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This is an extract from the Wikipedia entry


The Battle of Crannon in 322, fought between the Macedonian forces of Antipater and Craterus and the forces of a coalition of cities including Athens and the Aetolian League, was the decisive battle of the Lamian War. The Macedonian victory, though militarily unspectacular, convinced the other Greeks to sue for peace.

Macedon versus Athens, Aetolian League, and Thessaly
Commanders and leaders:
Macedon - Antipater, Craterus,
Allies - Autiphilus , Menon of Pharsalus
Macedon - 40,000 infantry, 3,000 slingers and archers, 5,000 cavalry
Allies - 25,000 infantry, 3,500 cavalry
Casualties and losses:
Macedon - 130 dead
Allies - 500 dead

The Athenians, upon learning of the death of Alexander the Great in June of 323, decided to turn against Macedonian hegemony in the rest of Greece. Recruiting a force of mercenaries and joined by many other city-states, the Athenians were at first able to bring superior numbers against the enemy as Antipater, the Macedonian viceroy in Europe, was lacking sufficient troops due to the Macedonian campaigns in the east. Forced to take refuge in Lamia, Antipater called for reinforcements from Asia. The first to respond, Leonnatus, led his forces against the Athenian cavalry but was killed in the subsequent battle. Though the Athenians defeated Leonnatus and his reinforcements at Rhamnus, Antipater was able to leave from Lamia with his and Leonnatus' remaining forces. The arrival of a third Macedonian force under the leadership of Craterus decidedly shifted the numerical superiority to the Macedonian side.

Antipater and Craterus now marched their combined army south to force the Athenians and their allies into battle. The Athenians, after calling together their dispersed forces, met the Macedonians near Crannon in Thessaly. Relying on the high reputation of the Thessalian horse, the Athenian general Antiphilus decided to try to win the battle using cavalry, as in the prior battle with Leonnatus. The battle therefore opened with the clash between the Athenian-led and Macedonian cavalry. With the cavalry of both sides occupied, Antipater ordered his infantry to charge the enemy line. The Athenian infantry was driven back by the more numerous Macedonians and withdrew to the high ground from where they could easily repulse any Macedonian assault. Seeing their infantry in retreat, the Athenian cavalry disengaged from the battle, leaving the field and handing victory to the Macedonians.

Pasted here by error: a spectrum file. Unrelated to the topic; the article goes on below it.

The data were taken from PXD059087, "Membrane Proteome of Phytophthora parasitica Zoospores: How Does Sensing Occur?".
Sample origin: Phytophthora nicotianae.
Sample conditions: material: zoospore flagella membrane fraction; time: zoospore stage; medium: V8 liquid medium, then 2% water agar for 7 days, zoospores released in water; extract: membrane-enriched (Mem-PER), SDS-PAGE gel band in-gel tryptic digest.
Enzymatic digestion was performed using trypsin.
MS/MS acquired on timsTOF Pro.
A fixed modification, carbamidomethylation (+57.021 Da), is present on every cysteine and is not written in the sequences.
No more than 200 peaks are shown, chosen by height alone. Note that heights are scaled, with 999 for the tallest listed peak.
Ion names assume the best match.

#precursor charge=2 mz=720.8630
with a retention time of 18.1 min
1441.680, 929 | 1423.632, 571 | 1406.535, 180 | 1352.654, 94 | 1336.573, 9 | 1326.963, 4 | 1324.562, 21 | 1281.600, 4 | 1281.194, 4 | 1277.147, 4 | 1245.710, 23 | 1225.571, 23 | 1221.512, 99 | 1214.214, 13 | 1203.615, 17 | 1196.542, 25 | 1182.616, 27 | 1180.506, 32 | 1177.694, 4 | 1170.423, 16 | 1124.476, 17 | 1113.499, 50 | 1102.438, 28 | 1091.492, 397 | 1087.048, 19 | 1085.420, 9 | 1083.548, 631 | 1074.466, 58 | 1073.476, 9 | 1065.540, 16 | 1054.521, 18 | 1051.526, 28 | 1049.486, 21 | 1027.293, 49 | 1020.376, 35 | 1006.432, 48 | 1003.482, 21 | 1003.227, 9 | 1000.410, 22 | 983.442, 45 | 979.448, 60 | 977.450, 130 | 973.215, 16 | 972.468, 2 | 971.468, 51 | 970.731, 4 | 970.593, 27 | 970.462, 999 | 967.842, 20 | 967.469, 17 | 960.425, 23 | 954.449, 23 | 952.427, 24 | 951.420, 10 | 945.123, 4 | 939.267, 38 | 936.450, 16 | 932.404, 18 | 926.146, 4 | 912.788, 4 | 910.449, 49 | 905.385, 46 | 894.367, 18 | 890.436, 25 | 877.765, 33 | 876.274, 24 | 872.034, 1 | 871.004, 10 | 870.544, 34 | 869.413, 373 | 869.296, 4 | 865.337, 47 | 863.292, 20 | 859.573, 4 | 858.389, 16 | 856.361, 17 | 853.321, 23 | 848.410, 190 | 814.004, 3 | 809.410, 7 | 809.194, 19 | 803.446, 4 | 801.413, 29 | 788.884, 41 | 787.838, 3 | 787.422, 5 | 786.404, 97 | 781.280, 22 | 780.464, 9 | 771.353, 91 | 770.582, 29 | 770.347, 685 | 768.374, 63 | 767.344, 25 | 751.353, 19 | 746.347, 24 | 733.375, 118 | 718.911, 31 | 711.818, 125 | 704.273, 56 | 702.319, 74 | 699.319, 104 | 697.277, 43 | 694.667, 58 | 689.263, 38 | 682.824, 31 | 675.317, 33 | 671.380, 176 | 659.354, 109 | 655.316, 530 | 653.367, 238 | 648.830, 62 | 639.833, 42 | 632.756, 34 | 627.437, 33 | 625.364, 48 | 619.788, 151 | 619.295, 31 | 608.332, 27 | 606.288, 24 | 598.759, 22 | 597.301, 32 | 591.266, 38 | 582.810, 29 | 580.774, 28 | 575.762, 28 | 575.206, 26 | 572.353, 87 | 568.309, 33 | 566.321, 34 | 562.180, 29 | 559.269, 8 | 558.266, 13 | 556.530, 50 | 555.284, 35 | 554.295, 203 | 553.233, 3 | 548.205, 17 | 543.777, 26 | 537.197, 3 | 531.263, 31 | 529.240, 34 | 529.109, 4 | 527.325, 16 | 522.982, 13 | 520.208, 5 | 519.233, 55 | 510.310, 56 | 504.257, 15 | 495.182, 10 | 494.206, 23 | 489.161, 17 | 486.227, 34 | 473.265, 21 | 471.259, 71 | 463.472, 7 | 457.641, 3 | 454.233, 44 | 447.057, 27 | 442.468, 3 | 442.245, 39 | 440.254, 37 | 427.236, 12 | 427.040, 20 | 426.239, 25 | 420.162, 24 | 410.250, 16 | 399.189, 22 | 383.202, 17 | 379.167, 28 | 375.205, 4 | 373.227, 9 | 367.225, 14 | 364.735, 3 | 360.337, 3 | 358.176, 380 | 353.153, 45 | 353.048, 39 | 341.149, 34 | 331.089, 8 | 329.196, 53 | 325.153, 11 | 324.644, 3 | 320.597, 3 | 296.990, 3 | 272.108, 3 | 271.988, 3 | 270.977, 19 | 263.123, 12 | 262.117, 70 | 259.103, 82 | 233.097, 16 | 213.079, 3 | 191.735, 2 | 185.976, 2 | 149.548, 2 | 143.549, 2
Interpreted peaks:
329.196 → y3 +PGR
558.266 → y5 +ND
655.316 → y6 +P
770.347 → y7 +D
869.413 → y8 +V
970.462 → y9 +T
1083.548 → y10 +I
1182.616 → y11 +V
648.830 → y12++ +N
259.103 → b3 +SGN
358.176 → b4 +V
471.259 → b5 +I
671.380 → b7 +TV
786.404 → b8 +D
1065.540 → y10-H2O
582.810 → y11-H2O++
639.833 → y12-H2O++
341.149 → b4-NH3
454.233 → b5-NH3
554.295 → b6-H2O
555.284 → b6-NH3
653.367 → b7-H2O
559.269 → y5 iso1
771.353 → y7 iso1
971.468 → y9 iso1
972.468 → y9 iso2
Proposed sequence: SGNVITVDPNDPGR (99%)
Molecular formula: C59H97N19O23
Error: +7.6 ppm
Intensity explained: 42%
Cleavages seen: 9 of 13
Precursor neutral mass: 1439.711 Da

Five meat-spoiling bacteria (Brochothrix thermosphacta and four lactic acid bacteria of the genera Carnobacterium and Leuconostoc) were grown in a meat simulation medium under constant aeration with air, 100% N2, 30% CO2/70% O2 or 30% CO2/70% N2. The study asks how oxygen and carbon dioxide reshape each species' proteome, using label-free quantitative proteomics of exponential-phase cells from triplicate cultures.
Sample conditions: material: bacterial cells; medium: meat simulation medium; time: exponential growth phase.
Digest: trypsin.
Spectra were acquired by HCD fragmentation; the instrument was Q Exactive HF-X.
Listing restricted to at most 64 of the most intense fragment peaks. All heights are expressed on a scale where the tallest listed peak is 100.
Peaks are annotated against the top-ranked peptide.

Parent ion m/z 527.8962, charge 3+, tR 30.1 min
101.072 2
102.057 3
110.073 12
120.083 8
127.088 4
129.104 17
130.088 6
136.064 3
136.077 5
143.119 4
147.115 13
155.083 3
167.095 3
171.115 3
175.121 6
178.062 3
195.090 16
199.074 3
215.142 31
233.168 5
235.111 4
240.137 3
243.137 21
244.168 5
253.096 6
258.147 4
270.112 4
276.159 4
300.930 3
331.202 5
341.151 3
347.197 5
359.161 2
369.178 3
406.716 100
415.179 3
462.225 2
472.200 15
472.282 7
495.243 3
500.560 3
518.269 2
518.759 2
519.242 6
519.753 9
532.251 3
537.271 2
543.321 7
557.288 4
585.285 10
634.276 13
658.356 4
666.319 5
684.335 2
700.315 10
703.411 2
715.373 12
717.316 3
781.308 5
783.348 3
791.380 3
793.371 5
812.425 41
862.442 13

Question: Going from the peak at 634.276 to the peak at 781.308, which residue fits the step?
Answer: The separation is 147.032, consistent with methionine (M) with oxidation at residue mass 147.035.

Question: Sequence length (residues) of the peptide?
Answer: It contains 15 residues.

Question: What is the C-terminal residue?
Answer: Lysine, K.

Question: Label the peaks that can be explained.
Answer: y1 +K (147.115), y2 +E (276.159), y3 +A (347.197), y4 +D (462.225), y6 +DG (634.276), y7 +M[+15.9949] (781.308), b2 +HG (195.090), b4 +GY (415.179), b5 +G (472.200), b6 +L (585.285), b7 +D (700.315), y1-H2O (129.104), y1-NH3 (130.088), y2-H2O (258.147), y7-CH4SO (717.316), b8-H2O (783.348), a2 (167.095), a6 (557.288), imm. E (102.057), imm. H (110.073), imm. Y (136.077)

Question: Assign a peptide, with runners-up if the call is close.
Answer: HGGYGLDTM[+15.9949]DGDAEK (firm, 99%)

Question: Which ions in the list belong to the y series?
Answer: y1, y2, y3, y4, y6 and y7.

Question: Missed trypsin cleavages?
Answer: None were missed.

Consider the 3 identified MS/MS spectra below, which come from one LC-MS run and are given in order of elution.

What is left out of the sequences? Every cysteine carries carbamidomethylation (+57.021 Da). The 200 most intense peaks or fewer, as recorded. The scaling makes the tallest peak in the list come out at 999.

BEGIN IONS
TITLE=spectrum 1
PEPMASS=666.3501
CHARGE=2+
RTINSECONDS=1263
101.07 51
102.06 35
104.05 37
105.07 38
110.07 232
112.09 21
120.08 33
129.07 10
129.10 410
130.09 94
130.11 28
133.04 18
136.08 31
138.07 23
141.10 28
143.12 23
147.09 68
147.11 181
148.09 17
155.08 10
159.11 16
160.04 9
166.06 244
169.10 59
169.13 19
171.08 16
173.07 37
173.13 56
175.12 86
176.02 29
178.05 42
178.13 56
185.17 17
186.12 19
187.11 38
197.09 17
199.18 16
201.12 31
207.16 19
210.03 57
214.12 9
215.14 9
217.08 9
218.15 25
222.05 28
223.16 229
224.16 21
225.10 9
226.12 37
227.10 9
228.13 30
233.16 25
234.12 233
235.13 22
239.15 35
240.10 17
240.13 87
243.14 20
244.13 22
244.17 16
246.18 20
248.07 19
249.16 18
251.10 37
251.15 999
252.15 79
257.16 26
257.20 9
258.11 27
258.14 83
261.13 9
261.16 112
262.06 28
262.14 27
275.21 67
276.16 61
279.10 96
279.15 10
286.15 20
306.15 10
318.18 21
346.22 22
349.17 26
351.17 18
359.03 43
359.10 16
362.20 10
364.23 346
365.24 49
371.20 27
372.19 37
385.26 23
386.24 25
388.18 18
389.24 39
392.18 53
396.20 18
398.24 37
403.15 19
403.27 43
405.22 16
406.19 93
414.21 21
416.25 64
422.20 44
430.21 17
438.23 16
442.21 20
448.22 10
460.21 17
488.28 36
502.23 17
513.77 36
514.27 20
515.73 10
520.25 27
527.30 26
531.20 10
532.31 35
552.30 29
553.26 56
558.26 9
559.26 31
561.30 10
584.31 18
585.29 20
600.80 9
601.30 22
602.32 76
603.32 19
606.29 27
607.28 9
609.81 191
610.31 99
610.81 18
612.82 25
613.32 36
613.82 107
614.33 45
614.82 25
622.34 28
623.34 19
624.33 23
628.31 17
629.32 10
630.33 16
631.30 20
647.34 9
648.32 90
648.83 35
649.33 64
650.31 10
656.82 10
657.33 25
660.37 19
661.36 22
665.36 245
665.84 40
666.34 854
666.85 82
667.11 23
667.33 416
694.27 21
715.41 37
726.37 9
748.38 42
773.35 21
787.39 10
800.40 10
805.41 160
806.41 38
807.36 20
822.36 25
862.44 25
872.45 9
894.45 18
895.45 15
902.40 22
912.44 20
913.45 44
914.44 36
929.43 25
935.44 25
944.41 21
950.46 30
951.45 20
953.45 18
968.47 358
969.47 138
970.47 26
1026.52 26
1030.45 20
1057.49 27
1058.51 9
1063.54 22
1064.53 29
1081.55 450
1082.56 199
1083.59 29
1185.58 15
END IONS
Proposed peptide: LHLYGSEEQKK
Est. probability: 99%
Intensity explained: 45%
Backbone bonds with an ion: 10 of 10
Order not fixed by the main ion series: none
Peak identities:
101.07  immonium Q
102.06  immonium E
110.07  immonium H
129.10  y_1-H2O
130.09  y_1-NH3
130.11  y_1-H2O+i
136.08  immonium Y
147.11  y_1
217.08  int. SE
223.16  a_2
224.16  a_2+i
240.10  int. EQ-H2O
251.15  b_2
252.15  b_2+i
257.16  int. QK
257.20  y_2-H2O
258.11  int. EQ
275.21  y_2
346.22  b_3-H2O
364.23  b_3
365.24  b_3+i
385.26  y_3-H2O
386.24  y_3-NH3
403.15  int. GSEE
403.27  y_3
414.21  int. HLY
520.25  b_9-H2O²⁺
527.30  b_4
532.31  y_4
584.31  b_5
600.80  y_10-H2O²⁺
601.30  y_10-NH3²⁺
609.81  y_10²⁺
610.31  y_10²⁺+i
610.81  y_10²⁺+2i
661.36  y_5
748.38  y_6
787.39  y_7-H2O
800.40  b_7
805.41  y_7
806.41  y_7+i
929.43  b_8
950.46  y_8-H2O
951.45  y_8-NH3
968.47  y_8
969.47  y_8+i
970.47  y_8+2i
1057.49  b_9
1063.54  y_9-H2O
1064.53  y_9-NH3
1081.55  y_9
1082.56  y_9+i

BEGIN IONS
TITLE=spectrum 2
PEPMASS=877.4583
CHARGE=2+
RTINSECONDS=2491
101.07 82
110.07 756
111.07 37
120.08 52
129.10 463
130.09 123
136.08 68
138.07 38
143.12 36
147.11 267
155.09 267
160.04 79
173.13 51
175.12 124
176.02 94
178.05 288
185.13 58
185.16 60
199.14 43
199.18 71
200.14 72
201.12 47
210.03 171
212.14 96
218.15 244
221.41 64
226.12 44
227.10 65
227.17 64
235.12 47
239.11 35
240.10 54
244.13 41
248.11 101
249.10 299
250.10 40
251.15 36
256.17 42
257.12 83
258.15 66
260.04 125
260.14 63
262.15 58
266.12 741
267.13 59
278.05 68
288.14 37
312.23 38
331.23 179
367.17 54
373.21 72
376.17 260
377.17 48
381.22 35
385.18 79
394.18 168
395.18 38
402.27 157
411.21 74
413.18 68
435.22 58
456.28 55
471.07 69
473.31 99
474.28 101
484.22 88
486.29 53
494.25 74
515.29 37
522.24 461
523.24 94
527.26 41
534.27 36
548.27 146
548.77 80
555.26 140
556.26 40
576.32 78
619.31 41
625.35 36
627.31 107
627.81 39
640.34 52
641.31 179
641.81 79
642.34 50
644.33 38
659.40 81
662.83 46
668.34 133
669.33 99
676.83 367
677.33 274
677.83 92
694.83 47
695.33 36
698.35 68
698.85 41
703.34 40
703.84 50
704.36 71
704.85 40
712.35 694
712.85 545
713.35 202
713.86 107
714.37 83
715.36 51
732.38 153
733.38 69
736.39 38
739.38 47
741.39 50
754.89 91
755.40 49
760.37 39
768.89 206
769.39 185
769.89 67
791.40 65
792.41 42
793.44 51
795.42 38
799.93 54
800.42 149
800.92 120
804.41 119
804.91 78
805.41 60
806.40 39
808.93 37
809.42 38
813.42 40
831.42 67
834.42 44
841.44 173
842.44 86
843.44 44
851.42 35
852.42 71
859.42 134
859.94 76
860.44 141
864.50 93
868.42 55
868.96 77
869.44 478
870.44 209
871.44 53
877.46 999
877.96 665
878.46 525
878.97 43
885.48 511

While the Athenian led army was still intact, it was clear that the Macedonians had gained the advantage in the war. After conferring with his cavalry commander, Menon of Pharsalus, Antiphilus therefore sent an embassy to Antipater the next day asking for terms. Antipater refused to conclude any general peace with the Athenian led alliance as a whole, insisting instead that each city send its own ambassadors. While these terms were at first rejected, the subsequent Macedonian capture of several Thessalian cities caused a rush of defections as each city strove to make a separate peace. Athens, abandoned by her allies, was at last forced to surrender unconditionally. In the peace imposed by Antipater, the Athenians were forced to accept a Macedonian garrison as well as a replacement of democracy with an oligarchy under the leadership of Phocion.


Battle of Crannon 322 BC


Rickard, J (5 June 2007), Battle of Crannon, August 322 B.C., http://www.historyofwar.org/articles/battles_crannon.html


The battle of Crannon was the decisive land battle of the Lamian War, an attempt by a Greek coalition led by Athens to win freedom from Macedonia. The Athenians had been able to raise a sizable army from amongst the many mercenaries left unemployed by the end of Alexander’s Persian wars. Under the command of a general called Leosthenes the Greeks had advanced to Thermopylae, and then to the town of Lamia, in the south of Thessaly. There Leosthenes had been killed by a slingshot fired from the town walls. Meanwhile, the Athenian fleet had suffered two defeats at sea, at Abydos and then Amorgos. This allowed Macedonian reinforcements, under Craterus to reach Greece. The Greek army abandoned the siege of Lamia, and moved north to oppose them. At Crannon, the Macedonians won a major victory over the Greek army. Alexander might have been dead, but his army was still largely intact. In the aftermath of the battle, the Macedonians threatened to besiege Athens. Faced with this threat, the Athenians surrendered. Their democratic institutions were dramatically modified to increase the power of the wealthier citizens, who had opposed the revolt, and a Macedonian garrison placed in the Piraeus. The defeat at Crannon marked the end of ancient Athens’s last attempt to regain her own liberty. Later in the wars of the Diadochi she would regain many of the internal freedoms lost in 322 BC, but always as a gift from a foreign king.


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